France has banned female students from wearing abaya dress to schools, a long loose-fitting dress worn by some Muslim women.
The French education minister announced this on Sunday ahead of the school term starting at the start of September.
The new development comes almost 20 years after France banned headscarves from state schools.
The education minister Gabriel Attal told France’s TF1 TV that: “When you walk into a classroom, you shouldn’t be able to identify the pupils’ religion just by looking at them. I have decided that the abaya could no longer be worn in schools.”
Government spokesman Olivier Veran defended the new guidelines on RMC radio on Monday, stating that French schools were “a temple of secularism” where students were supposed to learn and not to try and convert others to their faith.
Finance Minister Bruno Le Maire chimed in saying the ban was an “emergency” response to the rise of political Islam in France.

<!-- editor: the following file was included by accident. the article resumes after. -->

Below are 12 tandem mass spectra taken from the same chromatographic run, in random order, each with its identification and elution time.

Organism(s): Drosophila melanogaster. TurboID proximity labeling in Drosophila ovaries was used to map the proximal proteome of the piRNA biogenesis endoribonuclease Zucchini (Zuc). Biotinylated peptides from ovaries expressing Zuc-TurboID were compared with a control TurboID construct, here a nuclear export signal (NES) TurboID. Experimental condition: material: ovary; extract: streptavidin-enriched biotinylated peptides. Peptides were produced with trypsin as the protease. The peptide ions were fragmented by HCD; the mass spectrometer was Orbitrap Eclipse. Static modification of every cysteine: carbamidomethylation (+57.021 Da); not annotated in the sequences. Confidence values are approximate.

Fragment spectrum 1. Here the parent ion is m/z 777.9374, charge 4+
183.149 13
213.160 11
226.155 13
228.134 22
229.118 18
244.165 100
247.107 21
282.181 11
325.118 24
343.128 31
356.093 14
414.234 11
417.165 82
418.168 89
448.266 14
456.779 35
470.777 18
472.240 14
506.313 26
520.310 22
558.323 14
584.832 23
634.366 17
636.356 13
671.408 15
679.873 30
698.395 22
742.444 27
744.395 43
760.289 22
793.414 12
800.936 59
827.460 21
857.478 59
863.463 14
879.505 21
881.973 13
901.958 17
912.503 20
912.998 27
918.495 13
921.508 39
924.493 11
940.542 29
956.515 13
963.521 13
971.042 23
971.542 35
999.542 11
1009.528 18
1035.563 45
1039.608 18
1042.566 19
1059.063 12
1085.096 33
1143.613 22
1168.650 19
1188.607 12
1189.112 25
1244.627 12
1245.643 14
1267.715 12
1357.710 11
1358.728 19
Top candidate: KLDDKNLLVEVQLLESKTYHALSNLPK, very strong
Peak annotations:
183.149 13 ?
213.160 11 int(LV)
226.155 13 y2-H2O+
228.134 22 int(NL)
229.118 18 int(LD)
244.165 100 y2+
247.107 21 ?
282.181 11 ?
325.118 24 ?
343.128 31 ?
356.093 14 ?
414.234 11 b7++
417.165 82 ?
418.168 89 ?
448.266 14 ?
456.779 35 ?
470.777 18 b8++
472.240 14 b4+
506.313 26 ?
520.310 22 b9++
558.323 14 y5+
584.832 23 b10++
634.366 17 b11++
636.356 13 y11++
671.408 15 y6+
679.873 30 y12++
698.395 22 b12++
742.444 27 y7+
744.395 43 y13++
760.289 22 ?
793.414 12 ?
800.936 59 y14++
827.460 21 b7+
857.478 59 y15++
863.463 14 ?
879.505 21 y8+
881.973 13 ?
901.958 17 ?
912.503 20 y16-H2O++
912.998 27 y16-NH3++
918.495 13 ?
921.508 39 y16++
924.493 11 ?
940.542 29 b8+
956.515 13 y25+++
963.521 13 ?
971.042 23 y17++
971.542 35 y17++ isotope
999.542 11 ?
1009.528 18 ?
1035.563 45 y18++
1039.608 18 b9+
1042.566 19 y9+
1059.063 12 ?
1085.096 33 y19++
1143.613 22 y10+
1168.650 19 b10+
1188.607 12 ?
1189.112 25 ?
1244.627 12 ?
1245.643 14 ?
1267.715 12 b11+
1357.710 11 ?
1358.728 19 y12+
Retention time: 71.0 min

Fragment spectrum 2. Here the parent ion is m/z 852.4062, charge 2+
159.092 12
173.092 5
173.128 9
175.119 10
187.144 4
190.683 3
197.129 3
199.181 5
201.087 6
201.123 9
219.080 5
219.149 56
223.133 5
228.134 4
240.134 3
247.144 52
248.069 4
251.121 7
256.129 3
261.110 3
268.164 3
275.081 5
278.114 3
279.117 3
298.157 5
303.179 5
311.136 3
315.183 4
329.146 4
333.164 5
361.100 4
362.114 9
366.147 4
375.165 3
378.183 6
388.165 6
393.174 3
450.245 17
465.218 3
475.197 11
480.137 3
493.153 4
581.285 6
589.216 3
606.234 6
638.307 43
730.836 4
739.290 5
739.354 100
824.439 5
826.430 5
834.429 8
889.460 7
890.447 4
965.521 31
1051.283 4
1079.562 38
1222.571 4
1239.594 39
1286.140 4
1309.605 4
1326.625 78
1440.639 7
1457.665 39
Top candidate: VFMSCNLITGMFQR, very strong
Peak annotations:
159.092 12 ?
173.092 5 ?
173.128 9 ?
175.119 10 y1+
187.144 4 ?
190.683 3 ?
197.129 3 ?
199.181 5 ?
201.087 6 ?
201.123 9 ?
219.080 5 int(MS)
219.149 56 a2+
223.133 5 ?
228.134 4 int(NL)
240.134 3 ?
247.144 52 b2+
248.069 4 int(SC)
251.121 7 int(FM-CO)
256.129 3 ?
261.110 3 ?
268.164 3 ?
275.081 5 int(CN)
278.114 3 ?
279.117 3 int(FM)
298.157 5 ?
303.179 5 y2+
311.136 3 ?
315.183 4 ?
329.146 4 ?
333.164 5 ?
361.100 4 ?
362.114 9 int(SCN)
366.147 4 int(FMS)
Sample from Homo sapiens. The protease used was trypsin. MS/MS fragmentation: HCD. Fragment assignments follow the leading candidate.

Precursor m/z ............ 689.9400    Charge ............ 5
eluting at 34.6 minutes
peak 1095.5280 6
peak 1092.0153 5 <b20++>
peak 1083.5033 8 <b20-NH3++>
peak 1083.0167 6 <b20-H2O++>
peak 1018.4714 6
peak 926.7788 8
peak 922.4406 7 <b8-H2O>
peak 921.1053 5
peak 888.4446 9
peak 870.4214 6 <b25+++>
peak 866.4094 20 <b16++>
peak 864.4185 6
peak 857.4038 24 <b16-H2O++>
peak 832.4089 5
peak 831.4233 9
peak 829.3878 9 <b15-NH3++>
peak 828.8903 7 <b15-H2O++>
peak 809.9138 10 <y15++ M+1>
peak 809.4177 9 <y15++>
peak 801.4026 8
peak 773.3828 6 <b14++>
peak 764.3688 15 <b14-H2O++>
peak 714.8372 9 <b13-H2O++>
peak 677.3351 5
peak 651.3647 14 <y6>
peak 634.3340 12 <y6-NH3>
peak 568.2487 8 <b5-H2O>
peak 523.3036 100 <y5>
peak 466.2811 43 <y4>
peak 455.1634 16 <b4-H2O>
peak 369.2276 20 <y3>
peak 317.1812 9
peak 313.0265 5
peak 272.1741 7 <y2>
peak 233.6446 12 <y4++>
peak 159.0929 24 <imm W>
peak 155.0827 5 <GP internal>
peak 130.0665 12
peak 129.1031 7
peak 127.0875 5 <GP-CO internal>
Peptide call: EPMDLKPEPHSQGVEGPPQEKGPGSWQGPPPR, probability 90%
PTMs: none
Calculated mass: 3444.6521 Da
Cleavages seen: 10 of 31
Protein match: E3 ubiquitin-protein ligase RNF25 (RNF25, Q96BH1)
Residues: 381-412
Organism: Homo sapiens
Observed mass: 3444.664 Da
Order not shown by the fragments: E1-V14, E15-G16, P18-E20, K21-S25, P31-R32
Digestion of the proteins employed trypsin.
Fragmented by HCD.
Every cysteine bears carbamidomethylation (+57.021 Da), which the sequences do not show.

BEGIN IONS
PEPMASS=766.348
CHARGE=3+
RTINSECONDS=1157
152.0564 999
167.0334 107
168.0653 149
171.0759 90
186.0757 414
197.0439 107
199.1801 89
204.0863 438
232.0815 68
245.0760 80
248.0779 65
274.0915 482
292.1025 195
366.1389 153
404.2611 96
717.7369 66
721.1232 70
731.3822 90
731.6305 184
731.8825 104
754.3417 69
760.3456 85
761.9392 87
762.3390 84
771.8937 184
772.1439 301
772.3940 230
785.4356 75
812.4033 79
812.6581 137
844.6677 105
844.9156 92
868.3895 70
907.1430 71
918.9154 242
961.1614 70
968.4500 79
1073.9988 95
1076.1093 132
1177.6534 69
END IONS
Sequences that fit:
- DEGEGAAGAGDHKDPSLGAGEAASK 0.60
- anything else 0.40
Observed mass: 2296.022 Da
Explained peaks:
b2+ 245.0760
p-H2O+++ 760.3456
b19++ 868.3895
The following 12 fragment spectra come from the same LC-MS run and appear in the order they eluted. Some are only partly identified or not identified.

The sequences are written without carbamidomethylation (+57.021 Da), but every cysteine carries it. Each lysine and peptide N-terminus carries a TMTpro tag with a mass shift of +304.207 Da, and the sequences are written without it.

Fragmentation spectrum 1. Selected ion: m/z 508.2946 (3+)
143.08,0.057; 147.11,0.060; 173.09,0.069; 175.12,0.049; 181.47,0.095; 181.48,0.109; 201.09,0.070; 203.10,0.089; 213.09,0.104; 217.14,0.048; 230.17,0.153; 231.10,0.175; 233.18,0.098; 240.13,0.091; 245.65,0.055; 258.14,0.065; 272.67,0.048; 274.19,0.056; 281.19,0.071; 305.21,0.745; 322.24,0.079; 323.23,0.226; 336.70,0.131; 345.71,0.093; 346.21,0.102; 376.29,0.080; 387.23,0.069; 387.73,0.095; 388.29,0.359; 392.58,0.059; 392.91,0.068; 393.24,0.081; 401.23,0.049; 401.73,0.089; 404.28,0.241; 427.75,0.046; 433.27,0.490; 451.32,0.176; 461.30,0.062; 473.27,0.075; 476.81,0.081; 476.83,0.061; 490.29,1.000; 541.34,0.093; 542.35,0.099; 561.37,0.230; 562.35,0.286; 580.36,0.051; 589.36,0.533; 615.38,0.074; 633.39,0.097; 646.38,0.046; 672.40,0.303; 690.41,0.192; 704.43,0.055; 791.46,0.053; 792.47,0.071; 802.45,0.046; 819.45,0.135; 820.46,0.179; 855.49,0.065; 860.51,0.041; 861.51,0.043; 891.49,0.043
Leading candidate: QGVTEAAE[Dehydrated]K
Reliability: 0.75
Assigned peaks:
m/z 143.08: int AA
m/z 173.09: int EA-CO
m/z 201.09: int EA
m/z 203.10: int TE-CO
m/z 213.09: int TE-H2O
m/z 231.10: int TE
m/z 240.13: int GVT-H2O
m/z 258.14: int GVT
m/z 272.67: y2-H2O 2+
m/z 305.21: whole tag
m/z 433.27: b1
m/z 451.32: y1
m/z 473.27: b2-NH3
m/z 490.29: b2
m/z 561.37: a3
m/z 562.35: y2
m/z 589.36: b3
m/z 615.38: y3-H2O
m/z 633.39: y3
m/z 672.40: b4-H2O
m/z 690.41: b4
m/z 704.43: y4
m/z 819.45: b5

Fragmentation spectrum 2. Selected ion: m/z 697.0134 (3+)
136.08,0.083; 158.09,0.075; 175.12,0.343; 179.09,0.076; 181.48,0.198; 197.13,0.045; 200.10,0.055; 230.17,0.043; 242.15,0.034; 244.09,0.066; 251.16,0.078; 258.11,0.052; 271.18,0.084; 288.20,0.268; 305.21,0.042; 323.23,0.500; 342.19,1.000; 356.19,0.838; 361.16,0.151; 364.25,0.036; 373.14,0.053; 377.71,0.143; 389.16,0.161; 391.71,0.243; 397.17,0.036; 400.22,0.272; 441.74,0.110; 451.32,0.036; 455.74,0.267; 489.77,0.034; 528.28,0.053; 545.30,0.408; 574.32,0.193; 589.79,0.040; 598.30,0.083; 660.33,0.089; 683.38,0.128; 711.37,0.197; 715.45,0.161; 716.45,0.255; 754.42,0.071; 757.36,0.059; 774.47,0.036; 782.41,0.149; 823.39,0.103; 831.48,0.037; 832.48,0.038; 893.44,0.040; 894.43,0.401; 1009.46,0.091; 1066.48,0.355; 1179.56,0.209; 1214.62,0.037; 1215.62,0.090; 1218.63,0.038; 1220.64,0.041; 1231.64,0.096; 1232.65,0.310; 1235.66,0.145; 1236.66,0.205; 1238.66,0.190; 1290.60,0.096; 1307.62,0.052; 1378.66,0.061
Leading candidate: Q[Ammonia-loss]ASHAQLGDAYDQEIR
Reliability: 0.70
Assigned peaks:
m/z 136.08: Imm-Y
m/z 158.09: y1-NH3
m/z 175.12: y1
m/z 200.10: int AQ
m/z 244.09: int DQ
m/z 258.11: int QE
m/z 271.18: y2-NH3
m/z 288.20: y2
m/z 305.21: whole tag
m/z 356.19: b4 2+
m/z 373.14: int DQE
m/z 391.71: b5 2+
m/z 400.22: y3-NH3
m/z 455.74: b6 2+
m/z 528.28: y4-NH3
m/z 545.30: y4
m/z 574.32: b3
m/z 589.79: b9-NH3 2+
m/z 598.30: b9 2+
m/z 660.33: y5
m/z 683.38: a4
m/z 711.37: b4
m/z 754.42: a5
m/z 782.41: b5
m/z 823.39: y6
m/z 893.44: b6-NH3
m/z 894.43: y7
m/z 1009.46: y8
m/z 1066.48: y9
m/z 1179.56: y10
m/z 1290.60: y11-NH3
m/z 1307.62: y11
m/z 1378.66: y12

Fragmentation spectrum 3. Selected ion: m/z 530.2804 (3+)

Le Maire said, “Yes, it is an emergency. I welcome the decision made by Gabriel Attal. I welcome the clarity of his decision.
“‘No’ to the abaya, ‘no’ to all ostensible religious symbols, and ‘no’ to political Islam in our country,” he added.
Recall that late last year, former education minister Pap Ndiaye identified the abaya as a garment that can “take on a possible religious character” even if it is not an explicitly religious symbol.
France’s Council of Muslim Worship said the abaya is “mistaken” by some as a Muslim religious sign.
“Any item of clothing is not a religious sign in itself,” the group said in a statement in June.
“You only have to travel through Muslim-majority countries to realise that the citizens of these countries, of all faiths, are indistinguishable based on the clothes they wear,” it added.